All applicants are required to book an appointment to attend a Visa Application Centre (VAC) to enrol their biometric information and complete the final steps of their visa application. You will book an appointment at your nearest location as part of the online visa application process.
At your appointment you will provide your fingerprints and a digital photograph. Some applicants will also be required to attend an interview called a credibility interview during their biometric appointment.
Find your local Visa Application Centre here: gov.uk/find-a-visa-application-centre
Step 5: Submit your documents
After you submit your biometrics and complete your interview (if required to), you will:
- Submit your application summary sheet and supporting documents at the VAC during your appointment. You may also have ability to scan and upload your supporting documents.
- You will post your application summary sheet, biometric enrolment receipt and supporting documents to the British Embassy. You may have the option to scan your supporting documents instead. Your application form will guide you on the process to follow in your country of application.
Step 6: After your visa has been granted
When you apply from outside the UK, you will be issued a 90-day entry stamp and a letter from the Home Office. The stamp will start from the date that you intend to travel to the UK, as stated on your application form (please note, you can enter the UK up to one month prior to your course of study beginning). When you enter the UK you will need to show the Immigration Official your 90-day entry stamp and the Home Office letter.
Upon entering the UK, you must collect your Biometric Resident Permit (BRP) from the Post Office selected on your student application within 10 days. If you are required to quarantine as part of the government guidelines you can collect your BRP card after quarantine.
- A BRP is a plastic card similar in size to a credit card. It will show your visa expiry date as well as any restrictions on work and will allow you to enter and leave the UK with restrictions.
Failure to collect the BRP within 10 days may result in a fine or your visa being cancelled.
Frequently asked questions
What are the conditions of my Student Visa?
As a result of the recent immigration changes, both students and universities are required to comply with Home Office requirements under the Student Route of the Points Based System.
As a student, if you fail to comply with these conditions it may result in you being reported to the Home Office, which could result in your immigration permission being cancelled.
The College also has to comply with these conditions. Failure to do so could result in the loss of the HEI Sponsor License, without which the College would not be able to retain current or register new international students.
The following is a summary of the responsibilities of the student and the college. Students are also strongly advised to read Appendix ST: Student immigration rules and the Student Route guidance for further information.
As a student you are responsible for:
- Collecting your Biometric Residence Permit (BRP) card within 10 days of arriving in the UK
- Checking the information on the BRP card is correct
- Providing the College with a copy of your passport and visa/biometric ID Card
- Informing the College of any changes to your immigration status or personal details (i.e. address and telephone number)
- Re-enrolling on your programme on time at the start of each academic year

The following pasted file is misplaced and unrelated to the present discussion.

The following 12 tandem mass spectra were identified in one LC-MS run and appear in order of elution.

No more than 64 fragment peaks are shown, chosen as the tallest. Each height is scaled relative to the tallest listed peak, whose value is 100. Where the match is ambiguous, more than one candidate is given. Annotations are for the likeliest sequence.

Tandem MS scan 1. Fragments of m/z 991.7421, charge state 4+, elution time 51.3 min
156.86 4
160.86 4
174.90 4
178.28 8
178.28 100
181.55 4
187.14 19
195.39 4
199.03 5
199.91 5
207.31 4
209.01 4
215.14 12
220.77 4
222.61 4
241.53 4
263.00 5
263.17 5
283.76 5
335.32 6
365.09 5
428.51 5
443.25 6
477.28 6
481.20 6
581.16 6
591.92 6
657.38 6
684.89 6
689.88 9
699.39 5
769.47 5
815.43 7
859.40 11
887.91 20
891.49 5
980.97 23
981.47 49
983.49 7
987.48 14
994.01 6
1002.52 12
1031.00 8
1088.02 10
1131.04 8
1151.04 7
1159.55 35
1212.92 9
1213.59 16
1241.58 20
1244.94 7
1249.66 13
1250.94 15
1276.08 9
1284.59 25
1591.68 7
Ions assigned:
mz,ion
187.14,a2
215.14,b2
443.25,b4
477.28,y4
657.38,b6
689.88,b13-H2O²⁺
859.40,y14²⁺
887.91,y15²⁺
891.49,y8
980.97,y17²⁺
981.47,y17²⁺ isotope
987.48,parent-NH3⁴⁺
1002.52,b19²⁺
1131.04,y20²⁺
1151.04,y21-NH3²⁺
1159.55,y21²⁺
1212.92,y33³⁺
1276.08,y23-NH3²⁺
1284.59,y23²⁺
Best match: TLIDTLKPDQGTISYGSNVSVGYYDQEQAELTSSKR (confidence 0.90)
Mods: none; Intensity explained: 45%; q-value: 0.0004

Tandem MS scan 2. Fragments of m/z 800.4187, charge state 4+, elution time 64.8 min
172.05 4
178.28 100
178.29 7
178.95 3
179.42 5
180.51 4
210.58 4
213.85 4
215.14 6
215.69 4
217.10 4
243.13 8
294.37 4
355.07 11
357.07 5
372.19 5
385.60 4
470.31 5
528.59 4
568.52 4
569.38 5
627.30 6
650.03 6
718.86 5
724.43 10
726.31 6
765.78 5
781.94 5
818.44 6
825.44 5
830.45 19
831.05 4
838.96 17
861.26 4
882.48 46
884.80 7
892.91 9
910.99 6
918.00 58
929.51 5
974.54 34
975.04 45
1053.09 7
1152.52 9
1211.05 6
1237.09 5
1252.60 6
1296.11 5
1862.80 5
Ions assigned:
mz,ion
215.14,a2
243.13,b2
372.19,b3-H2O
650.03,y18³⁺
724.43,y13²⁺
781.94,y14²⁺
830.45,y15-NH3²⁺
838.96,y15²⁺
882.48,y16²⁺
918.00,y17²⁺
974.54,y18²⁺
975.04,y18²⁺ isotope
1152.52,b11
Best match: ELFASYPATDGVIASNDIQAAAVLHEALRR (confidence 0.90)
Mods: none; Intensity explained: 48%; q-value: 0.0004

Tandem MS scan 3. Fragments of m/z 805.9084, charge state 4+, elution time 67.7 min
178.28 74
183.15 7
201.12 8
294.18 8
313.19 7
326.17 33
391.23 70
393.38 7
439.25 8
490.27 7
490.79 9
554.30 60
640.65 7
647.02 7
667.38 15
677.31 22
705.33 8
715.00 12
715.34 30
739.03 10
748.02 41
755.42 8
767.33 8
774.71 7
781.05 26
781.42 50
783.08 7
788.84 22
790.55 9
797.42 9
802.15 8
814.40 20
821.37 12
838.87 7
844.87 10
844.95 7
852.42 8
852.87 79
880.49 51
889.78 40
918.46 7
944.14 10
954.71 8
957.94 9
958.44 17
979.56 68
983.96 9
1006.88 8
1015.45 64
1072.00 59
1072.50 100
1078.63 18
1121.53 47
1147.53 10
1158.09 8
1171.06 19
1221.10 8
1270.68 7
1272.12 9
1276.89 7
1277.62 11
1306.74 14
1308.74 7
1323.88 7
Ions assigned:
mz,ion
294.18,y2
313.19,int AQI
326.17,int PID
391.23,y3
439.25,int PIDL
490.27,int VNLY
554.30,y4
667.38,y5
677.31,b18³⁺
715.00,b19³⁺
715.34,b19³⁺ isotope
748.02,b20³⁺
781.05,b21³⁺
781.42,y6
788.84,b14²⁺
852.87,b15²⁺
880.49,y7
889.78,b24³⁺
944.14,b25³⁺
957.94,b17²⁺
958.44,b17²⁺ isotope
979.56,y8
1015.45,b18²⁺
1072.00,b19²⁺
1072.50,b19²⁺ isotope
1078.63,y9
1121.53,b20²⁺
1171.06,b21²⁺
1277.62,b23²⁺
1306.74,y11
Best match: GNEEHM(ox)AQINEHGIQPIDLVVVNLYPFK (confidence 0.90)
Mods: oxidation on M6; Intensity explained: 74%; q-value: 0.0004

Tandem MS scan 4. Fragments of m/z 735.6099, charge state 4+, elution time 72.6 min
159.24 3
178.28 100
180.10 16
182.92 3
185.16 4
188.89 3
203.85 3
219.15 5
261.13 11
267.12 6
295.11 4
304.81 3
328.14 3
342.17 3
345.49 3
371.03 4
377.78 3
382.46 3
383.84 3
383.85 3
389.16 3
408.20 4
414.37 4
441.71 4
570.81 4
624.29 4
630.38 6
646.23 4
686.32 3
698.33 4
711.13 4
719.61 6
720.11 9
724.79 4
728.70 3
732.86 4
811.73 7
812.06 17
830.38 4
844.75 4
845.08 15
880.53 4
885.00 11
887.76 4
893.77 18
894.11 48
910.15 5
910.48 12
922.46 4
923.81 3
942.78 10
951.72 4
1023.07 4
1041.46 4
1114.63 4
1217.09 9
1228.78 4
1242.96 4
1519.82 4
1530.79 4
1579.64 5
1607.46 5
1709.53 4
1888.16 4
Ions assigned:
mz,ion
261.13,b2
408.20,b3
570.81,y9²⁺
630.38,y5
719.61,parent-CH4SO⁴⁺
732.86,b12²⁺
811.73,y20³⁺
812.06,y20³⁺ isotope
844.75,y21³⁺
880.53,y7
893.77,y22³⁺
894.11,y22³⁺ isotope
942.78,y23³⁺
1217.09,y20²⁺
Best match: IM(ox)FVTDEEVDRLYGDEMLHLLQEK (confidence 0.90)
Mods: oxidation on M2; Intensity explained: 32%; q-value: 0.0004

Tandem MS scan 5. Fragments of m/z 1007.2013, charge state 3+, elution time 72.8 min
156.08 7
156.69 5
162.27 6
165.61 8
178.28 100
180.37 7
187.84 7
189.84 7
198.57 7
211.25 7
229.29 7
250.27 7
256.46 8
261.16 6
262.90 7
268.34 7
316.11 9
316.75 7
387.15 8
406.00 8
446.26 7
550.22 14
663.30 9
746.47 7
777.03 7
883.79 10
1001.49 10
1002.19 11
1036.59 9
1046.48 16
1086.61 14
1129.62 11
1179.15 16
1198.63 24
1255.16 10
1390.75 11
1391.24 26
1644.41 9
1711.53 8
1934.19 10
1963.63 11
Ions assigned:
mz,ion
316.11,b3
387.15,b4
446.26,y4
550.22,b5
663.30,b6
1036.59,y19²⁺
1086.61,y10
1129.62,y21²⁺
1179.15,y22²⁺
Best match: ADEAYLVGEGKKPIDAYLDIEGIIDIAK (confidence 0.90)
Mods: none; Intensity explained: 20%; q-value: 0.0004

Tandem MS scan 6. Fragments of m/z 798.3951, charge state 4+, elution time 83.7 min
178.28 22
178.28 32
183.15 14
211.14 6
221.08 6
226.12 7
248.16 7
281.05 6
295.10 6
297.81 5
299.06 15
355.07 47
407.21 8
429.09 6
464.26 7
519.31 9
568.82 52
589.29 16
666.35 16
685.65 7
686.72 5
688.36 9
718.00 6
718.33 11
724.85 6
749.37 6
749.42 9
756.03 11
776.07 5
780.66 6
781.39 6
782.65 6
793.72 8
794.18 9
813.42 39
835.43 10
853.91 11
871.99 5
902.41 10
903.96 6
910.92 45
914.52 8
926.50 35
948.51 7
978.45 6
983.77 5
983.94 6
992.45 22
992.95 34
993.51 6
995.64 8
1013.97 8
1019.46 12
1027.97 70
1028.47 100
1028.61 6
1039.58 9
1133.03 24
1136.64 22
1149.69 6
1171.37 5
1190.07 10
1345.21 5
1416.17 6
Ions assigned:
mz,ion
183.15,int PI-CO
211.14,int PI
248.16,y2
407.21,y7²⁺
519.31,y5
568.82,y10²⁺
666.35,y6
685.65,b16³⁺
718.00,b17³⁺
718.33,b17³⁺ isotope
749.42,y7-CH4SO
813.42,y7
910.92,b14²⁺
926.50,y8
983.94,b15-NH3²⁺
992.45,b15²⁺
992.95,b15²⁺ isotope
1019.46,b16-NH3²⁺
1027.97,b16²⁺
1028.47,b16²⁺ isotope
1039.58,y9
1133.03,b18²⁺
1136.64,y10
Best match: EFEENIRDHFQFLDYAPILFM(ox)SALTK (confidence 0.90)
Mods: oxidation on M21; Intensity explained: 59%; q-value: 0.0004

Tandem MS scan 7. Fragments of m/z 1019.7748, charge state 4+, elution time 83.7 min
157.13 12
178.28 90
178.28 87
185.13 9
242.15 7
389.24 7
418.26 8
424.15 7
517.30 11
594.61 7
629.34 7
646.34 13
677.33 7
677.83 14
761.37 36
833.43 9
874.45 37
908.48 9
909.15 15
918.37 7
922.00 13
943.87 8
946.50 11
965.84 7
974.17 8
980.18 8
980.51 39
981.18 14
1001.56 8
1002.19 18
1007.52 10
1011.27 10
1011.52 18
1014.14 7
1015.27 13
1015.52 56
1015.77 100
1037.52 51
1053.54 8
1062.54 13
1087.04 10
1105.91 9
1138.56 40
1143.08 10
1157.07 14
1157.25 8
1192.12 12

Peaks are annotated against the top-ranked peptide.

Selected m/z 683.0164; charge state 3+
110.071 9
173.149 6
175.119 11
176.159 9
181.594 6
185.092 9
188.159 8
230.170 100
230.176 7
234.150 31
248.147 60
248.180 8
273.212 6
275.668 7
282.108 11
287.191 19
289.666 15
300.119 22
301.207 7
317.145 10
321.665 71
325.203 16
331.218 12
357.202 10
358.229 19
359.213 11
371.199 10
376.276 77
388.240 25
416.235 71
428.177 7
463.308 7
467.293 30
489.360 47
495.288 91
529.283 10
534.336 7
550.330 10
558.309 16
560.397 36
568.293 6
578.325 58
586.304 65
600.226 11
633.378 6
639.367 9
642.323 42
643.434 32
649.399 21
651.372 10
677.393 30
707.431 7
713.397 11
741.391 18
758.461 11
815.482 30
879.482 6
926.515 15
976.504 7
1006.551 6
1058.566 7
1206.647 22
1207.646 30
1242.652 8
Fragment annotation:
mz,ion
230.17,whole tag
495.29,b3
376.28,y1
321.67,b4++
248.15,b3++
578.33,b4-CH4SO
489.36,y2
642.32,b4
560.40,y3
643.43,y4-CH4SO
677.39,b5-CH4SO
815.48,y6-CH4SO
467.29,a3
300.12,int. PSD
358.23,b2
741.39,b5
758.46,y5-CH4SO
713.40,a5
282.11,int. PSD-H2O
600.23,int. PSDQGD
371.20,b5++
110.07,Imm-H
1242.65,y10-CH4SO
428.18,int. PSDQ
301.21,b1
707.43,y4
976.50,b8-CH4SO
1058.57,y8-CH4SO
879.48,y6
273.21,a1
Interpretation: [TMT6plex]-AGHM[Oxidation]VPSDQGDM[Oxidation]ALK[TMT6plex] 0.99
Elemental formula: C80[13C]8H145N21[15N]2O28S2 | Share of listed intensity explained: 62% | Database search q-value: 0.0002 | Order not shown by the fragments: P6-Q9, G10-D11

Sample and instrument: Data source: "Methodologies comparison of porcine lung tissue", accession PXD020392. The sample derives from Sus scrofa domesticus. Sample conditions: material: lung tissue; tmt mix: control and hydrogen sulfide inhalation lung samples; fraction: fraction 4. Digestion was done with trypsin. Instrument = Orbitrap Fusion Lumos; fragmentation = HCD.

- Attending lectures, seminars, tutorials and crits as required for your programme of study. You must inform your Programme Administrator of any temporary absence due to illness etc
- Informing the College of any intentions to defer, suspend or withdraw from your programme of study
- Leaving the UK should you defer, suspend or withdraw from your programme of study
- Keeping up to date with immigration rules, regulations and application requirements
- Keeping your immigration permission up to date and applying for an extension in good time before your existing visa runs out
- Complying with your existing immigration conditions (i.e. not working more hours per week than you are allowed)
The College has the following responsibilities:
- Issue Confirmation of Acceptance of Studies (CAS) where it is satisfied that students intend to and are able to follow the programme of study and meet the requirements for obtaining a student visa
- Taking and keeping copies of students' passports, immigration status documents, visas or biometric ID Cards
- Keeping up to date copies of students' contact details
- Checking that students have registered on their programme of study and to report any student who fails to do so to the Home Office
- Monitoring each student's attendance and report any unauthorised absence to the Home Office
- Reporting leaves of absence, suspension or withdrawals of study to the Home Office
- Reporting any information relating to a student failing to comply with their immigration conditions (i.e. working too many hours or overstaying their visa)
Withdrawal of Visa Sponsorship
The RCA will normally withdraw Visa Sponsorship of a student:
- Whose studies are terminated due to failure to make academic progress
- Who do not attend and participate in their studies as required for their programme of study
- Who have taken leave of absence for medical, academic or personal reasons
- Who fail to keep the College up to date and informed as to their immigration status as required
- Who are found to have failed to comply with the terms of their visa (ie. overstaying or working too many hours)
- Who are without current leave to remain and have not made an 'in time' application to extend
- Who have had an application refused by the Home Office and no longer have leave to remain or right of appeal
If visa sponsorship is withdrawn the student will be de-registered from their course and will not be able to attend College until visa sponsorship has been re-instated.